Writing a Hardware Component
In ros2_control hardware system components are libraries, dynamically loaded by the controller manager using the pluginlib interface. The following is a step-by-step guide to create source files, basic tests, and compile rules for a new hardware interface.
If the package for the hardware interface does not exist, then create it first. The package should have
ament_cmakeas a build type. The easiest way is to search online for the most recent manual. A helpful command to support this process is
ros2 pkg create. Use the
--helpflag for more information on how to use it. There is also an option to create library source files and compile rules to help you in the following steps.
Preparing source files
After creating the package, you should have at least
package.xmlfiles in it. Create also
srcfolders if they do not already exist. In
srcfolder. Optionally add
visibility_control.hwith the definition of export rules for Windows. You can copy this file from an existing controller package and change the name prefix to the
Adding declarations into header file (.hpp)
Take care that you use header guards. ROS2-style is using
#definepreprocessor directives. (For more information on this, a search engine is your friend :) ).
visibility_control.hif you are using one.
Systemdepending on the type of hardware you are using. for more details about each type check Hardware Components description.
Define a unique namespace for your hardware_interface. This is usually the package name written in
Define the class of the hardware_interface, extending
$InterfaceType$Interface, e.g., .. code:: c++ class HardwareInterfaceName : public hardware_interface::$InterfaceType$Interface
5. Add a constructor without parameters and the following public methods implementing
on_error; and overriding
write. For further explanation of hardware-lifecycle check the pull request and for exact definitions of methods check the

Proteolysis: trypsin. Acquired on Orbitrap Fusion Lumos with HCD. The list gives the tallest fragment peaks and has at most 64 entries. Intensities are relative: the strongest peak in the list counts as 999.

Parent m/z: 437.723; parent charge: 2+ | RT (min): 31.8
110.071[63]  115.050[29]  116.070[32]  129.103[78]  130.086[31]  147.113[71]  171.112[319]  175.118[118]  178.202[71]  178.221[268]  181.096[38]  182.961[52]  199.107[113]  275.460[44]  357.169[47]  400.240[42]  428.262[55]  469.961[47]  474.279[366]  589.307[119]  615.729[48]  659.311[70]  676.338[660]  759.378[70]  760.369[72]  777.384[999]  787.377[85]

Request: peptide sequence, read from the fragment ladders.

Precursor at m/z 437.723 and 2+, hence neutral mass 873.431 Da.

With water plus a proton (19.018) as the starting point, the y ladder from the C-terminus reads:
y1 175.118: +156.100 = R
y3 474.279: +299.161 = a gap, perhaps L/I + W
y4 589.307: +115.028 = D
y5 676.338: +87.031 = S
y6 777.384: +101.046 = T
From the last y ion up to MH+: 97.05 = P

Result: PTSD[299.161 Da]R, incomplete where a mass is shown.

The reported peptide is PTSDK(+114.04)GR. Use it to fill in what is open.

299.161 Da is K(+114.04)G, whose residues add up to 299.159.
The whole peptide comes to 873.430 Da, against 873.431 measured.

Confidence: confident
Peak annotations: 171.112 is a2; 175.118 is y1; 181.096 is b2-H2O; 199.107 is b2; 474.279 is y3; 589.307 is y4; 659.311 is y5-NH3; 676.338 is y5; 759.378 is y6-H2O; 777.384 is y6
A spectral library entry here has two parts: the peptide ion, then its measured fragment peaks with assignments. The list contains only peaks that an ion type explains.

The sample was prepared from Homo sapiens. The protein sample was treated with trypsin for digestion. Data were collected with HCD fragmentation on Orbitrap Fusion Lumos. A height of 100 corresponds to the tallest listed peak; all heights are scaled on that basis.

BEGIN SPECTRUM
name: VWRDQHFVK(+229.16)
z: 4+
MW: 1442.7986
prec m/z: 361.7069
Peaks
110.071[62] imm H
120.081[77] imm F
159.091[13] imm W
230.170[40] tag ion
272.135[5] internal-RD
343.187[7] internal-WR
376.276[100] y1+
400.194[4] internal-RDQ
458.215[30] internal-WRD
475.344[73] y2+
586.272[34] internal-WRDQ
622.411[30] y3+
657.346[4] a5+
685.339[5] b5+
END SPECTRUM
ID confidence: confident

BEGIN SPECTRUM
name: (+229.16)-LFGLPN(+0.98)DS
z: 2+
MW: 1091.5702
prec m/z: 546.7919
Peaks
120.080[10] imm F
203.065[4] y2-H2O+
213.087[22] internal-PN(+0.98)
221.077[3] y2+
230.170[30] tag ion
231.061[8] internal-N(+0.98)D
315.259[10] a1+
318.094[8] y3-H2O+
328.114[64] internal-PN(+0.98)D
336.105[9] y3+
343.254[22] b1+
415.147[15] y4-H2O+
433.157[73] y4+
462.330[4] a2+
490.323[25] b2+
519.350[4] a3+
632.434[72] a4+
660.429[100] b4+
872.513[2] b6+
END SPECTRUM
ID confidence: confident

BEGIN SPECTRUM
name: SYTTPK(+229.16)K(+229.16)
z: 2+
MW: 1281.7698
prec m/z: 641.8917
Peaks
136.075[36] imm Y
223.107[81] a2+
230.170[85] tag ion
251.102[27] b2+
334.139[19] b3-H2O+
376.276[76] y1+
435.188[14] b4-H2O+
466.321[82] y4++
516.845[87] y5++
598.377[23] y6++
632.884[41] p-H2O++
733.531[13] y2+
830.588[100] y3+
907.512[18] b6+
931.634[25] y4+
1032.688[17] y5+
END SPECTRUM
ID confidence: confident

"hardware_interface/$interface_type$_interface.hpp"header or doxygen documentation for Actuator, Sensor or System.
Adding definitions into source file (.cpp)
Include the header file of your hardware interface and add a namespace definition to simplify further development.
on_initmethod. Here, you should initialize all member variables and process the parameters from the
infoargument. In the first line usually the parents
on_initis called to process standard values, like name. This is done using:
hardware_interface::(Actuator|Sensor|System)Interface::on_init(info). If all required parameters are set and valid and everything works fine return
on_configuremethod where you usually setup the communication to the hardware and set everything up so that the hardware can be activated.
on_cleanupmethod, which does the opposite of
export_command_interfacesmethods where interfaces that hardware offers are defined. For the
Sensor-type hardware interface there is no
export_command_interfacesmethod. As a reminder, the full interface names have structure
(optional) For Actuator and System types of hardware interface implement
perform_command_mode_switchif your hardware accepts multiple control modes.
on_activatemethod where hardware “power” is enabled.
on_deactivatemethod, which does the opposite of
on_shutdownmethod where hardware is shutdown gracefully.